With considerable passion for learning, some students living farther from the school come all the way to her class. Ms Nagaoka said: “ For such passionate students, what ever happens, I am punctual and stay between 10:30 and 16:30 on every 3rd Monday.” Before renting the classroom, Ms Nagaoka had wanted to increase the hishizashi’s publicity and create a place where people can exchange information on that.

 

Apron by Nagaoka

Her student is due to make an apron as the first product. Ms Umesawa, who introduced us to Ms Nagaoka, is one of her students. Today’s class was the first lesson after her long-time maternity leave. During the lesson, Ms Nagaoka and Ms Umesawa looked very cheerful, matching Umesawa’s apron with an antique kimono cloth Nagaoka bought for the waistband of the apron.

Ms Umesawa, who has learned both Koginzashi and Nanbu-hishizashi, said that the more she stiches, the more she feels that Nanbu-hishizashi is the embroidery for women. Perhaps, the more stitches are made, the more women are impressed by its distinctive characters, such as colourful threads, a horizontally long diamond pattern, and a round pattern within a frame. Compared to Koginzashi giving a sharp image by indigo blue colour and a vertically long diamond shape, Nanbu-hishizashi is more feminine. Maybe that is why Ms Umesawa feels so.

 

 

Nihon Vogue Corp launched “ Compilation of Hishizashi Pattern (reprint)” in spring of 2017, in which as many as 400 designs are exhibited. The devoted women, including Ms Nagaoka’s teacher, who fell in love with Nanbu-hishizashi, actualized this large and great compilation under the circumstance of less prominent activities for its preservation or inheritance and insufficient historical documents. I feel that the book can convey the devotees’ genuine toughness, which passionately and modestly handed down the charm of Nanbu-hishizashi in the male-dominated society. When I was thinking of it, I came across Ms Nagaoka. She is an inspirational woman who understands the women’s love and thoughts, and energetically commits to pass it down to the next generation.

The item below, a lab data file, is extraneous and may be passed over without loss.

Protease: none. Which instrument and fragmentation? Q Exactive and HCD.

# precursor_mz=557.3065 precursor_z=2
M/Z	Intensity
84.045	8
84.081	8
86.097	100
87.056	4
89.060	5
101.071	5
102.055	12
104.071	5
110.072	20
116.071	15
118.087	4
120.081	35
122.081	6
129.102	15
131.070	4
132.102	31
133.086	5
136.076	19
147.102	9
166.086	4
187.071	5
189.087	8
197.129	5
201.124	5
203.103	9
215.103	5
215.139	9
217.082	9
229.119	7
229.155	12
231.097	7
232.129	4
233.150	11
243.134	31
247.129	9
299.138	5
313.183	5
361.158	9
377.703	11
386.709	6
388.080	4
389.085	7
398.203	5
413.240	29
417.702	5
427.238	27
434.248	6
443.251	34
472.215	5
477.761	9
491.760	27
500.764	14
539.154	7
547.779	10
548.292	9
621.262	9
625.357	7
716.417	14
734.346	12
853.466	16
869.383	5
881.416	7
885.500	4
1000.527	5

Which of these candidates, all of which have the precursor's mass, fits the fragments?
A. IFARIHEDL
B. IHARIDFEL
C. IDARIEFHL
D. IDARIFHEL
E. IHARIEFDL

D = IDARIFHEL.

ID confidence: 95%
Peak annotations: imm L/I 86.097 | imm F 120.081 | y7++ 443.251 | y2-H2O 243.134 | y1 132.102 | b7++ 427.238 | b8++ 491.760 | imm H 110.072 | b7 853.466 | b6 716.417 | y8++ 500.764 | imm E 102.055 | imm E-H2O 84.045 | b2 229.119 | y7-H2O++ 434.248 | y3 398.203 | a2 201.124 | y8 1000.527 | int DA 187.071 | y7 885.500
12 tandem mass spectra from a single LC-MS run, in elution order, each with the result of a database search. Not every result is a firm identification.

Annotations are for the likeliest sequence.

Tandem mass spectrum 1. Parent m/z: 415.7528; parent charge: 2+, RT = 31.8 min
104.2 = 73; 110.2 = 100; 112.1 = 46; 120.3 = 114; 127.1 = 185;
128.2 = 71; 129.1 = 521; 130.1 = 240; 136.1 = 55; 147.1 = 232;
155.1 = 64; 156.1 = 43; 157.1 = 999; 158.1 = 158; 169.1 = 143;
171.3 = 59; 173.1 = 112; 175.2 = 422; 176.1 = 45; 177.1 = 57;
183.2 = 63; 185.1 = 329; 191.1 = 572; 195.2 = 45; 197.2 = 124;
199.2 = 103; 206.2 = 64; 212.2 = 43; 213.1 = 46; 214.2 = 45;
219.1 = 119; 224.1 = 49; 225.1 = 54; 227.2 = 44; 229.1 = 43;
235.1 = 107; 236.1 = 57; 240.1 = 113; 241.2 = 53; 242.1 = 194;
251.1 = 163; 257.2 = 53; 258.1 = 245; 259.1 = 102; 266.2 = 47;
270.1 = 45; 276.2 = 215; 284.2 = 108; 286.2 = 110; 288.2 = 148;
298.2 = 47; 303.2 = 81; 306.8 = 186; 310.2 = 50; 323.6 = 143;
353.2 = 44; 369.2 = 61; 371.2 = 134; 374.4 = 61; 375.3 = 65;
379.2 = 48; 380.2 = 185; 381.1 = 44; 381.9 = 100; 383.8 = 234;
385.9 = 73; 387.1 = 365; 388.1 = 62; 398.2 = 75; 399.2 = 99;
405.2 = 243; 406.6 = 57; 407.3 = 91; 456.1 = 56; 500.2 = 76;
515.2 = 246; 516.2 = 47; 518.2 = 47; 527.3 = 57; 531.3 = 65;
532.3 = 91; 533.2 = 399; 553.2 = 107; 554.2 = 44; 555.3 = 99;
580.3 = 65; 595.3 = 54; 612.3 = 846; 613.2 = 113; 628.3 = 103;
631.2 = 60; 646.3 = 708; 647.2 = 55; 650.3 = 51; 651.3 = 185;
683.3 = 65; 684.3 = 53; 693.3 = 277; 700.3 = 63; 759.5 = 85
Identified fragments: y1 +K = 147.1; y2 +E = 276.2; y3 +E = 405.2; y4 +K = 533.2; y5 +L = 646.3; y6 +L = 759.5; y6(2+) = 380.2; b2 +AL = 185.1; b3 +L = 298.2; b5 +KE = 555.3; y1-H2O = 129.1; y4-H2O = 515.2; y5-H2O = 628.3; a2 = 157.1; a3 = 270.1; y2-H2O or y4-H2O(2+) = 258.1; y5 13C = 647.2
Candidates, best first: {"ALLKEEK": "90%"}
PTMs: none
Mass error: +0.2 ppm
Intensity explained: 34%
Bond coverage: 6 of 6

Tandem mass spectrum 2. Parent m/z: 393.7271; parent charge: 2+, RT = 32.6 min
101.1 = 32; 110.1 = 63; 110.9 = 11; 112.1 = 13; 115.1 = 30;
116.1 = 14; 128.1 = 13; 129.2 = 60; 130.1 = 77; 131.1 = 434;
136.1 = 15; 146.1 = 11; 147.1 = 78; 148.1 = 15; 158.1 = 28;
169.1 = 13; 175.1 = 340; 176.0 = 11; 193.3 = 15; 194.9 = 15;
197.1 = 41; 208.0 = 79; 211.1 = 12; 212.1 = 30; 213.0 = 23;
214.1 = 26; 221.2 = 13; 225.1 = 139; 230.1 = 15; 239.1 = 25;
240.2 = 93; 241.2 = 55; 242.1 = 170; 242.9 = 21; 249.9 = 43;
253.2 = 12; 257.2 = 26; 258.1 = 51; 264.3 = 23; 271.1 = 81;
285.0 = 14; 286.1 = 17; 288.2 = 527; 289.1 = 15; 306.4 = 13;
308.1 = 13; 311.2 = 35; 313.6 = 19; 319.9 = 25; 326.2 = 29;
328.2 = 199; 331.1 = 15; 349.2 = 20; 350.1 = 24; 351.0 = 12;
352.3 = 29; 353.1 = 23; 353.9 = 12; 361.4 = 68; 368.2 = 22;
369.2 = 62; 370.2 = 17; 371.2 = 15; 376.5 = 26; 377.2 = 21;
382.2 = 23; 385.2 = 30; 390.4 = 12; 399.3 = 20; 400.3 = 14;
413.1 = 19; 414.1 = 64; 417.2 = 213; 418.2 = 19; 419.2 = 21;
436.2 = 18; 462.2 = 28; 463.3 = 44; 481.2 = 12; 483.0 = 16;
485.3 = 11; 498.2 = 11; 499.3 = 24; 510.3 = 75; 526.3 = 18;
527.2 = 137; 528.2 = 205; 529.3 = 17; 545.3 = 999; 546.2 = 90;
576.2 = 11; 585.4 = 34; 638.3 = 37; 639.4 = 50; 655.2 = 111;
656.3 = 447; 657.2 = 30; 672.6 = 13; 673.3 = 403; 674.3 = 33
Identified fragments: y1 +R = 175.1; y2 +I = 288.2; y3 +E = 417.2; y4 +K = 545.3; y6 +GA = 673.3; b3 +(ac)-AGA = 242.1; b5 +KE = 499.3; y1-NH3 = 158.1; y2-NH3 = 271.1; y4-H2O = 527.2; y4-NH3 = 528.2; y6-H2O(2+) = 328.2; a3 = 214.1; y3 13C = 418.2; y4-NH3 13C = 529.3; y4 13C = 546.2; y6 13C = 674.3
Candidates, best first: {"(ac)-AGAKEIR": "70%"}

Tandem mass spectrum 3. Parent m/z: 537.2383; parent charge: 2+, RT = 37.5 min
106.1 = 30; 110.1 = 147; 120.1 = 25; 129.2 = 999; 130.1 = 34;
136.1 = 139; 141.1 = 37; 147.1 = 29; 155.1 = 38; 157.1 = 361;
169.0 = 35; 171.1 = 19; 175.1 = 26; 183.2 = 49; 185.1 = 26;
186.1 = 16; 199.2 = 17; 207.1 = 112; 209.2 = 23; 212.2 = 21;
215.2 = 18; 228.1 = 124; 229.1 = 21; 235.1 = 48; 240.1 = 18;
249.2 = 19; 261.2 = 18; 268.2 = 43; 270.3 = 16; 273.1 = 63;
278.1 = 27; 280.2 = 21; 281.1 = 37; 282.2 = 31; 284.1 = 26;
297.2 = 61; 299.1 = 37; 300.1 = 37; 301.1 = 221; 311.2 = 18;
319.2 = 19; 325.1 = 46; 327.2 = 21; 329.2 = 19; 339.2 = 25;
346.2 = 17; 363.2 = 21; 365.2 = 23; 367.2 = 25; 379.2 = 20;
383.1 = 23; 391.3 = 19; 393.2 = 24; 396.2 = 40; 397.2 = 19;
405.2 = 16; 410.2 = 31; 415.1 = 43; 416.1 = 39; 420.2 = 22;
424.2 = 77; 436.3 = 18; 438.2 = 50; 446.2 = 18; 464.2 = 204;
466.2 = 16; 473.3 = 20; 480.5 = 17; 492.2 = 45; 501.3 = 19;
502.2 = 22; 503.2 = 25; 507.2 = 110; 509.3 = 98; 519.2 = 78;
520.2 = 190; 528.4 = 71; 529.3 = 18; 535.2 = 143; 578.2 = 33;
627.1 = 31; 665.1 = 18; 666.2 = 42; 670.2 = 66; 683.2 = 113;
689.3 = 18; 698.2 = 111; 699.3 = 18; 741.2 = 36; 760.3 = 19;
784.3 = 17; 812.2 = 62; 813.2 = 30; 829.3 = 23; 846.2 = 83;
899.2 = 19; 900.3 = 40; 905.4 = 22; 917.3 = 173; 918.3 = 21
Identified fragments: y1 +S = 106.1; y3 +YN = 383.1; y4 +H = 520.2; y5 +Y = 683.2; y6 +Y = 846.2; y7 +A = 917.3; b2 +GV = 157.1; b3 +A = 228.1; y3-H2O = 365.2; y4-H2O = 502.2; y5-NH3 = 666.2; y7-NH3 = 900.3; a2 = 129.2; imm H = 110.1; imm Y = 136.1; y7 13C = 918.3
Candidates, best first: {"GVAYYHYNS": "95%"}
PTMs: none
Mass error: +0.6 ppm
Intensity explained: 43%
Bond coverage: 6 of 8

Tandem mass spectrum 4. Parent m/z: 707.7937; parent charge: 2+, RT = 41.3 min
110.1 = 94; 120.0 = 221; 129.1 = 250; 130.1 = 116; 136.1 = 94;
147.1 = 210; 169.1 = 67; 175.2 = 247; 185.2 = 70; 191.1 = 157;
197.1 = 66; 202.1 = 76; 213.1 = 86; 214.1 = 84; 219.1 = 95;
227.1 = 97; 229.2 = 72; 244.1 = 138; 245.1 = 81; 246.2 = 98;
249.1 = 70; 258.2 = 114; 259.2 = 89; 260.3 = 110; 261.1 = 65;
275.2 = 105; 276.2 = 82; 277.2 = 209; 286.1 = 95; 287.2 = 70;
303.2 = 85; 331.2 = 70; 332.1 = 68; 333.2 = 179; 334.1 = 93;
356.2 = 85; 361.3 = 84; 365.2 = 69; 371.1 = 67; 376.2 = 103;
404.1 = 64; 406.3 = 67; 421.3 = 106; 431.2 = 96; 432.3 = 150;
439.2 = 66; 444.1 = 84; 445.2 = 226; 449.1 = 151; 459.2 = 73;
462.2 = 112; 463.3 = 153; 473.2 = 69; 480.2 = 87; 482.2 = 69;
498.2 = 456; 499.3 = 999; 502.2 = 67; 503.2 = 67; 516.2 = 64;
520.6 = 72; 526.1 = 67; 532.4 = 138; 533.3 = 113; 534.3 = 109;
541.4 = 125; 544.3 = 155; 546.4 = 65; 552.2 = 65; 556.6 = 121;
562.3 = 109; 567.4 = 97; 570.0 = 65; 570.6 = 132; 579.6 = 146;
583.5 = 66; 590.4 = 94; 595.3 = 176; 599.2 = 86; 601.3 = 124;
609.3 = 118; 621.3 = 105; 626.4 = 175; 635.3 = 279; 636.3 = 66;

Interviewed by koginbank
Japanese text:Katsue Ishii
Photos:Tadashi Torii

 

Tlanslation : Junko Ladd

 

Click here for more information on Nanbu-hishizashi group
>>>http://koginbank.com/class/hisizashi-tokyo-chofu/

 

Translator profile

Junko Ladd(ラッド順子)

Junko Ladd (BA, MA) is a freelance Japanese to English translator (sometimes English to Japanese) and specializes in education and business including tourism and culture.  In addition to her translation work, she keeps busy writing articles and teaching Japanese language at schools in England. She worked at the National Institute for Education Policy Research, universities and schools in Japan.

Write to Junko Ladd at laddwriter@gmail.com